We started the day (night, more accurately, as it was pretty late by the time we got to the site at Kutsher’s) in a giant ballroom with spectacular houndstooth wallpaper, celestial themed walls, and oh yes, Thurston Moore. The most incredible thing (if I had to choose one) about the festival is that in such a small space, such great acts were gathered, and you could wander to and fro and see amazing act after amazing act. So after a few Thurston numbers, we ventured to the smaller Stage Two and took in some of Patton Oswalt’s hilarity. After some drinking and some strolling around the site, we hopped on our chariot (the big yellow bus, oh yes) and went back to the Raleigh, our home sweet home for the weekend. Several hours of drinking followed.

Days Two and Three were equally as ridiculous. I’m still, a couple weeks out, rendered into stunned speechlessness about the quality of the bands, so instead, here’s who I saw…Day Two: Growing, Thee Silver Mt. Zion Orchestra, Wooden Shjips, Harmonia, Alexander Tucker, Les Savy Fav; Day Three: My Bloody Valentine, Dinosaur Jr., Lilys, Mercury Rev, Mogwai, Spectrum, The Wounded Knees. All were beyond fantastic. I’d say that the two winners of the weekend, for me, were My Bloody Valentine (as if there was any doubt), and Mercury Rev. It had been about ten years since I had seen the Rev, and they rocked my world something fierce. And what can you say about MBV? I lost count of how many times my jaw dropped, and despite wearing earplugs, my hearing was off for days after returning to Richmond.

It was a mad, mad, mad, mad weekend. The music was non-stop and top-notch. The festival-goers were the cream of the crop, the best patrons I’ve ever seen at a rock show. Hell, we even ran into some fellow Richmonders. The site defies explanation, the madcap wallpaper and the Deep End bar and the playground…it was the most fun you will possibly have at a festival. No rushing to stages seemingly on opposite ends of the Earth, instead you need merely glide from one end of the hotel to another. No excessive heat causing copious amounts of sweat as you sunburn the day away outdoors, instead the fresh mountain air is there when you choose to venture outside. And the bands, o, the bands. It would take a miracle to come up with a more impressive roster of bands, especially given the size of the festival.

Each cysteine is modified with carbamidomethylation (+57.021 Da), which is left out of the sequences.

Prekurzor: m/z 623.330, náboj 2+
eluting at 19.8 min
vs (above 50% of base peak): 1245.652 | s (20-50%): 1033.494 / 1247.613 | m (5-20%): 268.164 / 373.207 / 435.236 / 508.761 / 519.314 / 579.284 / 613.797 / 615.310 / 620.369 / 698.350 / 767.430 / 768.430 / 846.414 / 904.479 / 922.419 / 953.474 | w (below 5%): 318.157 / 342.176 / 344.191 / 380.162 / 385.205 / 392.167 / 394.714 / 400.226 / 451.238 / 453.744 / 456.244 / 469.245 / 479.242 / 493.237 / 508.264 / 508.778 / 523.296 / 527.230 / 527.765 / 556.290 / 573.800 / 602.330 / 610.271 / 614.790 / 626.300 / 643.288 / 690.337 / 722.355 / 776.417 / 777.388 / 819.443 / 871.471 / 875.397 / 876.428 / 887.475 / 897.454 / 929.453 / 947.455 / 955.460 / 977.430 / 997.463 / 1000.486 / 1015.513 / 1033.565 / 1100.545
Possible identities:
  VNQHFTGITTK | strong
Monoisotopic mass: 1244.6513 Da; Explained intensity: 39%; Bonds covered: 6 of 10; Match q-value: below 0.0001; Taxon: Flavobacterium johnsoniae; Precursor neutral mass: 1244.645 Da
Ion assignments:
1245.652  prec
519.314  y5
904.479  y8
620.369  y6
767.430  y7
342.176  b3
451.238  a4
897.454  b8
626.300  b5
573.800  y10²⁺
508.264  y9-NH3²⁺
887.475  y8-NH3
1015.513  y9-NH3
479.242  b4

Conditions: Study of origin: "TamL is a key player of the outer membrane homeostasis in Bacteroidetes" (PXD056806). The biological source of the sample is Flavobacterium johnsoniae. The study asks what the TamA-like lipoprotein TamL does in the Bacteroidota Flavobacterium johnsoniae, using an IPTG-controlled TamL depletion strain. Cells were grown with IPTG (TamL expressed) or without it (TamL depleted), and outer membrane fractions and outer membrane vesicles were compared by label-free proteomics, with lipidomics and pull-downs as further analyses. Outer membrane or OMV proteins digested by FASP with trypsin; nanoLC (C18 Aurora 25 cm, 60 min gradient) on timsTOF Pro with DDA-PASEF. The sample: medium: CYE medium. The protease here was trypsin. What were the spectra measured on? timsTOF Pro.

In short, my hat is off the to wonderful people who put together such a killer festival. I can’t wait to see what ATPNY09 will bring. If you're interested, and you really ought to be, tickets are already on sale for next year. Sure, there's been no bands announced yet, but trust me, it'll be the best concert of next year no matter who's on the bill.

[photos of Kutsher's, Wooden Shjips, and Mercury Rev. All by Megan Petty]

Friday, October 3, 2008

Live Review: Brothers and Sisters @ DC9, September 14

We’ve all been at these shows, the ones where a band we know is great is playing but the crowd is what you might refer to as sparse, the shows where you know you’re seeing something people in a few months will be kicking themselves for not going to, the kind of show where you scratch your head and wonder where everyone is. So it was with the Brothers and Sisters show at DC9. Not that it was empty, mind, but the attendance was rather thin. And frankly, that’s a shame, because those of you who weren’t there missed a great, great set from one of my favorite Austin bands.

Brothers and Sisters is rapidly becoming one of my pet bands, and I was intrigued as to how they would turn out live. I am pleased to report that the Courtney sibling-led band is even better in the flesh than in recorded form, which endeared them to me even more than before the show (after all, I do so love a band that’s better live). Whether it was a sweet version of the ever-so-charming “One Night,” newer songs from album Fortunately like “Mason City,” “The Wind,” or “You’re Gone,” or a fantastic, twanged out folktastic cover of America’s classic “Sister Golden Hair,” Brothers and Sisters’ earthy, earnest country was a glorious aural experience. The tandem of Will and Lily Courtney’s boy-girl vocals was warm and rich, the steel guitar more poignant, and the overall set was better than I had hoped. Between songs, Will’s somewhat bashful banter was adorably endearing, and the whole of the band exuded a down home affability that made the songs somehow even more likeable. Song after song was a treasure, and it was obvious that this is a band that loves and believes in what they’re doing.

And at the risk of sounding overly trite, I believe in them too, and I sure do hope that the next time Brothers and Sisters roll into your town you’ll go. I guarantee you won’t be disappointed.